You are here
Together we're strong - how cooperation develops
How does cooperation develop? And why is cooperation worthwhile? Professor Kost and his ecology group have researched these questions on bacteria and published them in the journal "Current Biology".
What does cooperation mean?
The term cooperation means that two or more organisms specifically support and benefit from each other. To achieve this, the partners involved must first invest their valuable resources in the respective partner or cooperative network instead of using them for their own survival. This seems counterproductive at first glance. Making resources available is very costly and risky for an organism, since there is no guarantee of a reward. Shouldn't the energy then be better invested in ensuring one's own survival?
© Universität Osnabrück | K. Hofthaler / stock.adobe.com
A prime example of cooperation: pollinators such as the honey bee help ensure the survival of flowering plants by pollinating the flower. In return, the honeybee receives the valuable nectar with which it can feed itself and its colony to ensure the survival of its species. In this well-known example, both partners invest a valuable resource: the plant produces elaborate, brightly colored flowers to attract the bees and the honeybee in turn must expend a lot of energy to fly to these flowers and collect the nectar. In this cooperative relationship, both partners benefit.
Cooperation between two or more organisms is therefore only beneficial in the long run if it offers the involved partners improved chances of survival compared to when they have to fend for themselves. But when is such cooperation worthwhile and at what point do the benefits outweigh the costs? And how does such cooperation develop in the first place?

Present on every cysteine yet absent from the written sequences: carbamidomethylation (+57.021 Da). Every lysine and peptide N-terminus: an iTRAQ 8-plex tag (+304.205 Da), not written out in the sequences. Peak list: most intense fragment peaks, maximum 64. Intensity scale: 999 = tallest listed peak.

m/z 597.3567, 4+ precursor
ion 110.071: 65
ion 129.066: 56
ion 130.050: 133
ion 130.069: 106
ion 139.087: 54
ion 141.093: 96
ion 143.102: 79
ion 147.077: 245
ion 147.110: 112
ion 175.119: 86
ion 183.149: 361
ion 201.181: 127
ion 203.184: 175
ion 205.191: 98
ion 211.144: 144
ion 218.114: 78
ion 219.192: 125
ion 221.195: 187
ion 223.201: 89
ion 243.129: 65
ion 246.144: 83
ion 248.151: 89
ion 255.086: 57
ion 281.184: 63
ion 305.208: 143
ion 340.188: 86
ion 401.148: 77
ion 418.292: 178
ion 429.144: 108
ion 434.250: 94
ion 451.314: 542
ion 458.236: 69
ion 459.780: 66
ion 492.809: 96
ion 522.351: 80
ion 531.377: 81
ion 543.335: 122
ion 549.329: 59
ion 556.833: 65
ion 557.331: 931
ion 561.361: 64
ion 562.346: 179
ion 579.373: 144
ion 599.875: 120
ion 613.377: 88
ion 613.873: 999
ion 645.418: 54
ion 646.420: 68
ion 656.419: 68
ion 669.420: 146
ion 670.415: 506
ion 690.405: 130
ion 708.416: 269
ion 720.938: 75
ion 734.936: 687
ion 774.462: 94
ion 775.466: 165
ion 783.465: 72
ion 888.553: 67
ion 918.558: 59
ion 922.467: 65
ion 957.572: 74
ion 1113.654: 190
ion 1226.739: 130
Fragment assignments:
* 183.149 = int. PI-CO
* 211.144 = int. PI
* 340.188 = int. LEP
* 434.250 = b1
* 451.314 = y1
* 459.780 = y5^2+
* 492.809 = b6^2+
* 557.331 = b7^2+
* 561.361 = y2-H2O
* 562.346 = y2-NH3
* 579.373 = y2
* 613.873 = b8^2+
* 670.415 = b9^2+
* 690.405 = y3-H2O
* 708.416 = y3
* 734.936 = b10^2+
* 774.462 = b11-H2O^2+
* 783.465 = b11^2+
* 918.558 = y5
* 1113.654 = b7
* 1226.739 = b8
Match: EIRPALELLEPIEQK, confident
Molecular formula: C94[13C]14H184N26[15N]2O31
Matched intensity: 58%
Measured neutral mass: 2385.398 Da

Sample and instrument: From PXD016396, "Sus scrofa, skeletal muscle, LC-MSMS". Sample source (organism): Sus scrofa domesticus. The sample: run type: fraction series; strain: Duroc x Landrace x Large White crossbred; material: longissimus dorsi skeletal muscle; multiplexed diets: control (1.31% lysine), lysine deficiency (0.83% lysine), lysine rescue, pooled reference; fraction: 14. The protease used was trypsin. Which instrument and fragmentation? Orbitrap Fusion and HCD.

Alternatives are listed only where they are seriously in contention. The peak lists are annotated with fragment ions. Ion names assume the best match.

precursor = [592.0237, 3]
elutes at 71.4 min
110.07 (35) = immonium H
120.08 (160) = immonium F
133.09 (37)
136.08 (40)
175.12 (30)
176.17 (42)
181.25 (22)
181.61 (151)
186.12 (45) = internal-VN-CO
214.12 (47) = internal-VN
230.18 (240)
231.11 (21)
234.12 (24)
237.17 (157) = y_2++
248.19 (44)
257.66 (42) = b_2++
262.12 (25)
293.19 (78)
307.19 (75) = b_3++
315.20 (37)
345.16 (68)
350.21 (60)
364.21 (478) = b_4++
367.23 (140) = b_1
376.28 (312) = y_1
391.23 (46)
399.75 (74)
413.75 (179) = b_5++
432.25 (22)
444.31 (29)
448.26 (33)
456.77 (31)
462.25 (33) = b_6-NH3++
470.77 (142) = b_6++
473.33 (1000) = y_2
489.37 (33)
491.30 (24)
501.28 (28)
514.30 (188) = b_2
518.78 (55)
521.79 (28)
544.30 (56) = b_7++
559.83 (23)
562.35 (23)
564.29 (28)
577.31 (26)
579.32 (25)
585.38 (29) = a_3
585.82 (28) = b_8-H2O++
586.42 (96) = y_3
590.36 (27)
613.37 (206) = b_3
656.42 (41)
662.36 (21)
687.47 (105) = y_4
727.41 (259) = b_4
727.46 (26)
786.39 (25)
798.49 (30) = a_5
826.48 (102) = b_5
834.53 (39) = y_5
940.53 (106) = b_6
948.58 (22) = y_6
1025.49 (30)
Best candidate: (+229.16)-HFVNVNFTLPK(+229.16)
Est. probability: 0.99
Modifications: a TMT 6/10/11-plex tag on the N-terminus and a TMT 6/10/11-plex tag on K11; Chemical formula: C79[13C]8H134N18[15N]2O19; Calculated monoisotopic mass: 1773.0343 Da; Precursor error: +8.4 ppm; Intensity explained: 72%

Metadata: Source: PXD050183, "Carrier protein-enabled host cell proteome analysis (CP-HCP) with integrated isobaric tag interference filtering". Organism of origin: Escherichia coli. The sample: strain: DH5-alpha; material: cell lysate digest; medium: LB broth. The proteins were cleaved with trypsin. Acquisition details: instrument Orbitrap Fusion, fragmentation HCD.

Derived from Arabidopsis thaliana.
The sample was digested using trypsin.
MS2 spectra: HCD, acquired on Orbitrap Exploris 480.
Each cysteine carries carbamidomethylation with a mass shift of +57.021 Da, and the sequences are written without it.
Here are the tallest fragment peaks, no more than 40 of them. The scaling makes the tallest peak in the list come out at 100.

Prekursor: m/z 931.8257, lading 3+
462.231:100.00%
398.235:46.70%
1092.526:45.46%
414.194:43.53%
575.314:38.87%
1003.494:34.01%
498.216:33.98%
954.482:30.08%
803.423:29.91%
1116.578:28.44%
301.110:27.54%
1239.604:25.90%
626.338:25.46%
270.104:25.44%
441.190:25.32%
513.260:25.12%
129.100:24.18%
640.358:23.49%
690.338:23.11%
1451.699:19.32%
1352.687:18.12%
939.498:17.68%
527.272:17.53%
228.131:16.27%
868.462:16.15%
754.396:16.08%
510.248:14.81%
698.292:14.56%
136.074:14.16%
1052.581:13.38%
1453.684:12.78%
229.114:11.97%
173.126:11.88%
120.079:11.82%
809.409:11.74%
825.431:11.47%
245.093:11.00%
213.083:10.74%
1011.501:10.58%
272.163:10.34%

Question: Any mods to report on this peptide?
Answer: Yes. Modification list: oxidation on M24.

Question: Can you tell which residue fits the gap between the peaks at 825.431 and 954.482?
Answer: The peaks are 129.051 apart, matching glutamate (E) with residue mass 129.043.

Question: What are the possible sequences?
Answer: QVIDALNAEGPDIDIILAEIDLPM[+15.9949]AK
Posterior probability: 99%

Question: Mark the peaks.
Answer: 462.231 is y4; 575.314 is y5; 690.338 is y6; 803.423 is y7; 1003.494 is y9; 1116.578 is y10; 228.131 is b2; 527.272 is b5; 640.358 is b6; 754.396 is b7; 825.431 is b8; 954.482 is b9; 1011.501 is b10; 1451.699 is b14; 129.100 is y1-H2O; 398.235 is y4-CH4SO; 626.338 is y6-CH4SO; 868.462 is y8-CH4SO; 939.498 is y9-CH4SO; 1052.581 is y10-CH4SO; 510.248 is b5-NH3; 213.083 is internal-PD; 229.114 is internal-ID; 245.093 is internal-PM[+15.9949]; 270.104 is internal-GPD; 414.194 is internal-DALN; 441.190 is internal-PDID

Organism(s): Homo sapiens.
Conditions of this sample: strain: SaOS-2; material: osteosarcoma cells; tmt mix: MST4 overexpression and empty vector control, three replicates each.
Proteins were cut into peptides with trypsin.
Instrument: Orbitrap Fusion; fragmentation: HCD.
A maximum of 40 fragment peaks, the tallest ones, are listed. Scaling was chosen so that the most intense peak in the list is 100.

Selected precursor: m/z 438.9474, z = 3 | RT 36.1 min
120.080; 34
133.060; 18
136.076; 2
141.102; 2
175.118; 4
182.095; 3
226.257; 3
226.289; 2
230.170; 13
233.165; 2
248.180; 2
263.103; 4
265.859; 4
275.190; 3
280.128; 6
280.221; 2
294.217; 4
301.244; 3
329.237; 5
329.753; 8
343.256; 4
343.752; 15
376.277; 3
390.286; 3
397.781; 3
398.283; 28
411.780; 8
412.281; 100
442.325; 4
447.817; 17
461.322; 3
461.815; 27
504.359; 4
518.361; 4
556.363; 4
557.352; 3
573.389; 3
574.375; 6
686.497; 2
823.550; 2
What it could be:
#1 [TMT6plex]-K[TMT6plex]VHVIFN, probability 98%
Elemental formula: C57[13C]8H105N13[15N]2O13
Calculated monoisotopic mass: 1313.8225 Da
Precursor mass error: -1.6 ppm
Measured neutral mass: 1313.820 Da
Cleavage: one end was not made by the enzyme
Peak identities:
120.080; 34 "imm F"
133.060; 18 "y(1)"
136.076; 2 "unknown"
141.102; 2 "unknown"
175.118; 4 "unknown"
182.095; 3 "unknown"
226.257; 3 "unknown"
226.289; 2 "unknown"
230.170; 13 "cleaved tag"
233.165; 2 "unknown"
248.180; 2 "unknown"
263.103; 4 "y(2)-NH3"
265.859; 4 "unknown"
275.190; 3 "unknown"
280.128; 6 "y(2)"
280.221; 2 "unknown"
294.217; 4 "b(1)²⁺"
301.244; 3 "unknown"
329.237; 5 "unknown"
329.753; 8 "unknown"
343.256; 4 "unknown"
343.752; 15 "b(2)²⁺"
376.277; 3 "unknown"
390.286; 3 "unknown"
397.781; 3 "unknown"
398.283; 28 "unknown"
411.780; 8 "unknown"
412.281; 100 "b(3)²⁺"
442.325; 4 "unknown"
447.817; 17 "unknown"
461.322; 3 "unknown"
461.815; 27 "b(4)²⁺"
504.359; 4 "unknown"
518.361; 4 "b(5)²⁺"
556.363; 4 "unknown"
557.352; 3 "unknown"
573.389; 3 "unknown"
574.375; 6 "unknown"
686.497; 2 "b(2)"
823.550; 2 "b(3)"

How does cooperation emerge between bacteria?
Christian Kost, our departments Professor of Ecology, and his research group have investigated this question using the bacterial model organism Escherichia coli and found out that cooperative interactions can also develop between simple bacterial strains if the benefit for the cooperation partners is large enough.
For this experiment, so-called "auxotrophic" strains of the bacterium were used, i.e. strains that depend on the addition of certain substrates such as amino acids into the culture medium since they cannot produce them themselves. In a so-called "co-culture", two such auxotrophic strains, each dependent on a different supplement, were kept in a culture missing the much needed substrates. The result was astonishing: The bacteria began to exchange the missing amino acids with each other and were thus able to survive and grow despite the lack of supplementation.
In the following, the two auxotrophic strains were kept in co-culture to observe the development of this cooperative relationship. Surprisingly, the mutual exchange of amino acids was only the beginning of cooperation as the bacteria started to increase the production of those amino acids which the other auxotrophic strain so desperately lacked and vice versa over the course of several generations. This enabled the auxotrophic strains to grow even better and faster. This positive feedback loop of give and take resulted in a true cooperation between the two auxotrophic bacterial strains. This became particularly obvious when the cells of the different strains joined together to form cell clusters. The spatial proximity of the cells within this cluster enables them to ensure that they receive as many nutrients as they produce. Cells that were not part of such a multicellular cluster were consequently less able to survive and had a real disadvantage compared to the cooperative cells in the cluster.
The research of Prof. Kost and his research group has shown how successful and cooperative interactions can develop even in bacteria. Prof. Kost suspects that the mechanism of positive feedback can be the basis for the development of such cooperative interactions.